But my subjects are interlopers with a difference: artists who, with the exception perhaps of Robert Flaherty, expressed rather than exploited island life. So outsiderliness has a leading part to play here. I decline to get any distance into the cultural fray around the differences between the indigenous islander’s view of island life – or life itself otherwise – and that of the interloper. Of course I’m aware of it, how could anyone not be? – I was a blow-in once (I might ask to have that on my headstone, but then we’re all blow-ins when it comes to that, sub specie aeternitatis) and I’m also aware of problematic territorialisms generally, what in the old days Marxists would call the “who whom” of it.

I’m far more interested in the fact that what we might ever know of a place, whether we’re native to it or not, is a profound question. “It is not down in any map; true places never are,” says Herman Melville’s Ishmael, in Moby-Dick (1851). I’ll have more to say on this with the help later of Tim Robinson. I’m interested too in the way that writers have celebrated their passion for and acquaintance with islands, and enriched the wider culture in doing so. There are far more exemplary writers and artists in the context of my theme than I can begin to deal with here.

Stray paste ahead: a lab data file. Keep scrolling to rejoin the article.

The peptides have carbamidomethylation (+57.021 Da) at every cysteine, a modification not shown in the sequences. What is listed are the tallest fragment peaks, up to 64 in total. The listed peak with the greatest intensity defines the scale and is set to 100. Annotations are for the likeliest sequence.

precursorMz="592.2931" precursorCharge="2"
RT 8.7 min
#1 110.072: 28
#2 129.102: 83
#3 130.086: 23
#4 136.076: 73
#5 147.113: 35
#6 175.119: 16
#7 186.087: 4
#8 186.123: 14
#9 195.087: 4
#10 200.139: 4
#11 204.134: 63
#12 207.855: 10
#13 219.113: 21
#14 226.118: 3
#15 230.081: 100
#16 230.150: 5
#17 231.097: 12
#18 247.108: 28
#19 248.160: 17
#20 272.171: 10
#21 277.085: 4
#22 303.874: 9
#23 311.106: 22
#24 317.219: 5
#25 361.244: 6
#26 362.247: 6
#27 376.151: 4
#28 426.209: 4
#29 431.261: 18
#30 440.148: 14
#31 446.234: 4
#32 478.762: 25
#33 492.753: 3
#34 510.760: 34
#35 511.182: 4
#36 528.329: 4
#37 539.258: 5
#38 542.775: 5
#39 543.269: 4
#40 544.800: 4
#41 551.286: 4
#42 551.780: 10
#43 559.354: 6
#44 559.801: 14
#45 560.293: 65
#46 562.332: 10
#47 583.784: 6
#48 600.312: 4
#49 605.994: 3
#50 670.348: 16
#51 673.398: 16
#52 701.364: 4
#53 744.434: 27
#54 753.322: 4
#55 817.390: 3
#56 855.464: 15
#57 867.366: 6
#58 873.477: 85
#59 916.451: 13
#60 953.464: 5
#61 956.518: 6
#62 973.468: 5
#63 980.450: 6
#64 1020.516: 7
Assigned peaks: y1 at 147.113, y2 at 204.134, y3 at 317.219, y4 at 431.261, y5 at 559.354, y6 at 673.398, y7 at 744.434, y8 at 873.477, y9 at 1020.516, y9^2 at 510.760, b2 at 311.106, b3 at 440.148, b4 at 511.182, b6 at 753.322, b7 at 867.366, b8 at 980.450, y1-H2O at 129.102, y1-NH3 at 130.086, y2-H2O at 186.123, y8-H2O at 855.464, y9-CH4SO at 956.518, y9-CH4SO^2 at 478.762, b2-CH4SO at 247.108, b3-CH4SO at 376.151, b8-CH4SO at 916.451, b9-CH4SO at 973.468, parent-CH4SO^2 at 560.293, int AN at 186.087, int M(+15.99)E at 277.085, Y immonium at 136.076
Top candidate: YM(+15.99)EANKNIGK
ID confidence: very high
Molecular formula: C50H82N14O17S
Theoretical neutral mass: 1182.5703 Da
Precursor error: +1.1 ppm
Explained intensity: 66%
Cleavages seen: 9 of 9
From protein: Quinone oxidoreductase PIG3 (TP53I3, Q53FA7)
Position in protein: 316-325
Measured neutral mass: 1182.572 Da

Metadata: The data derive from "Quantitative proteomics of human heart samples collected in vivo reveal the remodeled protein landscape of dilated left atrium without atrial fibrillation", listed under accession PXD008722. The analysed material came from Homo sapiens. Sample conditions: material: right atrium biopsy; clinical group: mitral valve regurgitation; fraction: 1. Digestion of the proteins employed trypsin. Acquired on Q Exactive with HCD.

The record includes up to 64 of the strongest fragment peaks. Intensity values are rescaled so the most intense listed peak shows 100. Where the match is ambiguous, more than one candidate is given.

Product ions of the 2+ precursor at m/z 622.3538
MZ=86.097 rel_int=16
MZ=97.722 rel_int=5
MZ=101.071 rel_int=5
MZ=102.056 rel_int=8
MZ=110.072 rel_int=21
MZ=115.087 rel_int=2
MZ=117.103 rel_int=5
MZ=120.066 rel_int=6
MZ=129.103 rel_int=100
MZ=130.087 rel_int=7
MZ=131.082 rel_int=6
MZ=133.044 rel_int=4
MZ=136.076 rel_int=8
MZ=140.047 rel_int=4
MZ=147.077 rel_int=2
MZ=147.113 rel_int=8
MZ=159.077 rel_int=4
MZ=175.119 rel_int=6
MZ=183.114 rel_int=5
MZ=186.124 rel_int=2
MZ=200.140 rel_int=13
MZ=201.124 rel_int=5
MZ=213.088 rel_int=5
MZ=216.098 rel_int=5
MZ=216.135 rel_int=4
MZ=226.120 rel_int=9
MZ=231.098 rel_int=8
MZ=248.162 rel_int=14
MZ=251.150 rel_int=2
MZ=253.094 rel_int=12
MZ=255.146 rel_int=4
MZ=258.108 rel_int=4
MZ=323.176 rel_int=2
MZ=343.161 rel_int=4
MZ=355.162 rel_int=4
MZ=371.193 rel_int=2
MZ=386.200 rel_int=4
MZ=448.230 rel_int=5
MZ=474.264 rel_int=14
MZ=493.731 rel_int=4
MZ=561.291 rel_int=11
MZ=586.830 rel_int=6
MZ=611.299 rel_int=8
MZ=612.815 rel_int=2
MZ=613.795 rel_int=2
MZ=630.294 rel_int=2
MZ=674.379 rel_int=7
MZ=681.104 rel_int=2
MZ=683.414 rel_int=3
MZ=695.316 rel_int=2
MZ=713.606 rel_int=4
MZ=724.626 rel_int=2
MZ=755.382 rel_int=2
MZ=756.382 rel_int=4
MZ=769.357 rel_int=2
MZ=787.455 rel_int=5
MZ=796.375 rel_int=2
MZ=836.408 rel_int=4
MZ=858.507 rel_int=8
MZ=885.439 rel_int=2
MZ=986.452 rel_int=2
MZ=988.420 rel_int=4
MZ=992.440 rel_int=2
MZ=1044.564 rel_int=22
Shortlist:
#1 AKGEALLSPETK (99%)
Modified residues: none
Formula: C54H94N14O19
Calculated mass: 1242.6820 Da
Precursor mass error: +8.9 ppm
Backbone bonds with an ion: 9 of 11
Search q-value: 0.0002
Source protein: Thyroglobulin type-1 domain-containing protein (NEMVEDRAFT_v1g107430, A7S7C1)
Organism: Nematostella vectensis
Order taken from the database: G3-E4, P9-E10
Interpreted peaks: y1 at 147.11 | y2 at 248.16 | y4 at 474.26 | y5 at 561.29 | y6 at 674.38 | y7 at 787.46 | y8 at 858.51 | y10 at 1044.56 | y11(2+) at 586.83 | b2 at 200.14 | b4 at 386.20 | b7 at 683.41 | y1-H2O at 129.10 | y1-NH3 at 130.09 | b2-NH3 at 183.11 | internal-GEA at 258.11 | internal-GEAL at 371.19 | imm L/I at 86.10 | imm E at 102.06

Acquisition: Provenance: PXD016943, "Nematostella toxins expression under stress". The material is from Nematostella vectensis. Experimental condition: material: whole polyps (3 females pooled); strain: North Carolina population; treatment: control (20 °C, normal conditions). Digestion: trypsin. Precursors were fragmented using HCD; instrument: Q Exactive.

Islands, it seems, inspire, not just as abstract idea, but as specific material places. People fall in love with them.

Islands pare things down to essentials, to a spare beauty, that seems to appeal to a native asceticism in our souls. We feel they are places where “local work” might be done and “with luck” we might “see the end of one particular action”, punctuated by the tides and by fluctuating sea-light. The kind of tides and sea-light that enthral the eye in the work of the artist Norman Ackroyd.

But as to territory, it’s a subject made especially real and exacting in the Gaeltacht areas of Ireland and Scotland, by the vital part played by language, by which I mean not just words the non-speaker doesn’t understand but meanings he or she has never thought to find language for: that is, ways of thinking, ways of being – something marked in highly descriptive languages such as Welsh and Gaelic.

Something too that resonates and reverberates in the subconscious, in the depths where our passions are rooted. What if Irish were never to be spoken again on Synge’s Aran Islands? Suppose it were to go the way of the corncrake, that other speaker of an ancient language. The absence – no matter what Babel arose in its place, whether of seabirds solely or humans also – would be enough to silence the Atlantic.

It is of course easier to re-establish the corncrake in a place than to create a language community from scratch, from loss, from dearth. If you doubt it, see how they struggle in Cornwall. I have heard that 2019 is the United Nations Year of Indigenous Languages. What that means in practice, on the Uists for example, I don’t know – but I hope it means more than words.

Next week we journey into the world of the great Irish author JM Synge and his vision of the Aran Islands, away in the wild Atlantic